1527 With the help of Lutheran troops the very Catholic Emperor Charles V of the Holy Roman Empire (Charles I of Spain) captured Rome and imprisoned Pope Clement VII. The Sack of Rome curtailed papal temporal power and further strengthened the emerging nation states as well as the Protestants. Few participants understood the significance of the event. 1533 Henry VIII divorced Catherine of Aragon against papal and Habsburg wishes. Although not a Protestant in any strictly theological sense, Henry’s actions essentially established the Church of England. A few years earlier the pope had named him Defender of the Faith for the purity of his Catholicism and his attacks against Luther. 1534 Martin Luther published the first German-language Bible. It helped standardize the German language but inadvertently fueled the Protestant tendency toward fragmentation. Two centuries later Voltaire would quip, “France is the land of one religion and one hundred sauces. England is the land of one sauce and one hundred religions.” 1537 The brilliant and humorless French lawyer John Calvin established a Protestant theocracy in Geneva, Switzerland. His followers desecrated churches, destroyed sacred images, imprisoned priests and outlawed Catholicism. Calvin became the most influential of all Protestant theologians. He remains the bedrock of American Evangelical Protestantism and Fundamentalist Christianity. 1538 Spain set up the first printing press in the Americas in Mexico. The event took place 69 years before the English initiated their conquest of North America through Jamestown. 1553 John Calvin burned the Spanish Unitarian Michael Servetus at the stake. The Catholics applauded. 1569 Gerardus Mercator published a map using the projection that bears his name—it shows lines of latitude and longitude.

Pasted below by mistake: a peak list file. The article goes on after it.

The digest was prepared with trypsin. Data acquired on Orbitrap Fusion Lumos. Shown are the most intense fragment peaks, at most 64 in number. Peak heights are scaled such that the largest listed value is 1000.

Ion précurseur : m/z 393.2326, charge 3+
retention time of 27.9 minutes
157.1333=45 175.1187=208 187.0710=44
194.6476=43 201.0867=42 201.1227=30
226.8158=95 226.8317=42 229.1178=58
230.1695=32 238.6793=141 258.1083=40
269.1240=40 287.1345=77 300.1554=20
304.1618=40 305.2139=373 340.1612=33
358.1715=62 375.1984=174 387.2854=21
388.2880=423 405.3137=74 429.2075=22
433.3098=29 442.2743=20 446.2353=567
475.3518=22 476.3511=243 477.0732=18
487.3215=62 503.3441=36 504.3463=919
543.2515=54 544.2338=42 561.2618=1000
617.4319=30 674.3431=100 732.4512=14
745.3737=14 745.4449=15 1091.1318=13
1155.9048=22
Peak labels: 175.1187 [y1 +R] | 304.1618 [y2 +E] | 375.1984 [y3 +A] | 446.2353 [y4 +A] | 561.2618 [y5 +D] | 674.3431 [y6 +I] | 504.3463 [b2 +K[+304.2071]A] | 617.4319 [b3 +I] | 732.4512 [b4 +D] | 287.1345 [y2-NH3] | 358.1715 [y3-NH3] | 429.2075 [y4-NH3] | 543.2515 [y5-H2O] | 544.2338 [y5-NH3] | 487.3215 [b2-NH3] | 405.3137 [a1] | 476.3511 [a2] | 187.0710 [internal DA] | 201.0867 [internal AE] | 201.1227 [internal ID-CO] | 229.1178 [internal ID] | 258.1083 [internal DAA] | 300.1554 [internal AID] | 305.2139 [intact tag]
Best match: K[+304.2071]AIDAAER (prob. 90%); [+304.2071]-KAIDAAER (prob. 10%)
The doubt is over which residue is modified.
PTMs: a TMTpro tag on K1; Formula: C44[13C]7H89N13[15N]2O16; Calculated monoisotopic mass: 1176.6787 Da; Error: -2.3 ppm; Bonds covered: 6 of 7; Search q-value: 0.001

Antwerp Avignon Barcelona Bohemia Bruges Constantinople (modern-day Istanbul) Córdoba Florence Genoa Ghent Granada Hamburg Lisbon London Mainz Milan Paris Rome Sagres Venice: The Most Serene Republic Vienna Wittenberg
scholasticism |skəˈlastiˌsizəm| |sk əˌ l ｿ st əˈ s ɪ z ə m| |sk əˌ last ɪˈ s ɪ z( ə )m|noun the system of theology and philosophy taught in medieval European universities, based on Aristotelian logic and the writings of the early Church Fathers and having a strong emphasis on tradition and dogma. ･ narrow-minded insistence on traditional doctrine. Platonism |ˈplātnˌizəm| | ˌ ple ɪ tn ˈɪ z ə m| | ˌ ple ɪ t( ə )n ɪ z( ə )m|noun the philosophy of Plato or his followers. See Plato . ･ any of various revivals of Platonic doctrines or related ideas, esp. Neoplatonism and Cambridge Platonism (a 17th-century attempt to reconcile Christianity with humanism and science). humanism |ˈ(h)yoōməˌnizəm| | ˌ (h)jum əˈ n ɪ z ə m| | ˌ hju ː m ə n ɪ z( ə )m|noun an outlook or system of thought attaching prime importance to human rather than divine or supernatural matters. Humanist beliefs stress the potential value and goodness of human beings, emphasize common human needs, and seek solely rational ways of solving human problems. ･ (often Humanism ) a Renaissance cultural movement that turned away from medieval scholasticism and revived interest in ancient Greek and Roman thought.